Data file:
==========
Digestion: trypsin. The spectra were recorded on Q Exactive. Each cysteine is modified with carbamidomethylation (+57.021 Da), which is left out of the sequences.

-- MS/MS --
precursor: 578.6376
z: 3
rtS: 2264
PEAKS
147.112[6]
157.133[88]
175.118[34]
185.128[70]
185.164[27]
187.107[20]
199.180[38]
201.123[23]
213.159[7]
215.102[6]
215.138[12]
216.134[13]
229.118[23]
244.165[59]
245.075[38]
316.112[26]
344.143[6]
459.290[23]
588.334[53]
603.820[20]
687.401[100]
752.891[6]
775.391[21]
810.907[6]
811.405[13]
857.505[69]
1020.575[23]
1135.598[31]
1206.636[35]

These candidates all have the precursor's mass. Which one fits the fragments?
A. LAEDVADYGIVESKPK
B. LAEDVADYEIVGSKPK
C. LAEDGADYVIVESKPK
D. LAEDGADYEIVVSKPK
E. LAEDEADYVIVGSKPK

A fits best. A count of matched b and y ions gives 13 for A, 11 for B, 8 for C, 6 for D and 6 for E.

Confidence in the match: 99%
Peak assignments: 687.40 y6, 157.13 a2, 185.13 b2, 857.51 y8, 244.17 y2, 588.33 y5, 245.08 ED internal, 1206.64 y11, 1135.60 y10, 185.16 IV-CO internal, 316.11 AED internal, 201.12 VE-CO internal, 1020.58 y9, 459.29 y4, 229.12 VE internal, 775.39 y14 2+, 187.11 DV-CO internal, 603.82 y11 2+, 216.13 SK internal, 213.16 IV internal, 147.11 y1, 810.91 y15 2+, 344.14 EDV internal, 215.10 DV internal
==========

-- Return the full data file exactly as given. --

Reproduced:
Digestion: trypsin. The spectra were recorded on Q Exactive. Each cysteine is modified with carbamidomethylation (+57.021 Da), which is left out of the sequences.

-- MS/MS --
precursor: 578.6376
z: 3
rtS: 2264
PEAKS
147.112[6]
157.133[88]
175.118[34]
185.128[70]
185.164[27]
187.107[20]
199.180[38]
201.123[23]
213.159[7]
215.102[6]
215.138[12]
216.134[13]
229.118[23]
244.165[59]
245.075[38]
316.112[26]
344.143[6]
459.290[23]
588.334[53]
603.820[20]
687.401[100]
752.891[6]
775.391[21]
810.907[6]
811.405[13]
857.505[69]
1020.575[23]
1135.598[31]
1206.636[35]

These candidates all have the precursor's mass. Which one fits the fragments?
A. LAEDVADYGIVESKPK
B. LAEDVADYEIVGSKPK
C. LAEDGADYVIVESKPK
D. LAEDGADYEIVVSKPK
E. LAEDEADYVIVGSKPK

A fits best. A count of matched b and y ions gives 13 for A, 11 for B, 8 for C, 6 for D and 6 for E.

Confidence in the match: 99%
Peak assignments: 687.40 y6, 157.13 a2, 185.13 b2, 857.51 y8, 244.17 y2, 588.33 y5, 245.08 ED internal, 1206.64 y11, 1135.60 y10, 185.16 IV-CO internal, 316.11 AED internal, 201.12 VE-CO internal, 1020.58 y9, 459.29 y4, 229.12 VE internal, 775.39 y14 2+, 187.11 DV-CO internal, 603.82 y11 2+, 216.13 SK internal, 213.16 IV internal, 147.11 y1, 810.91 y15 2+, 344.14 EDV internal, 215.10 DV internal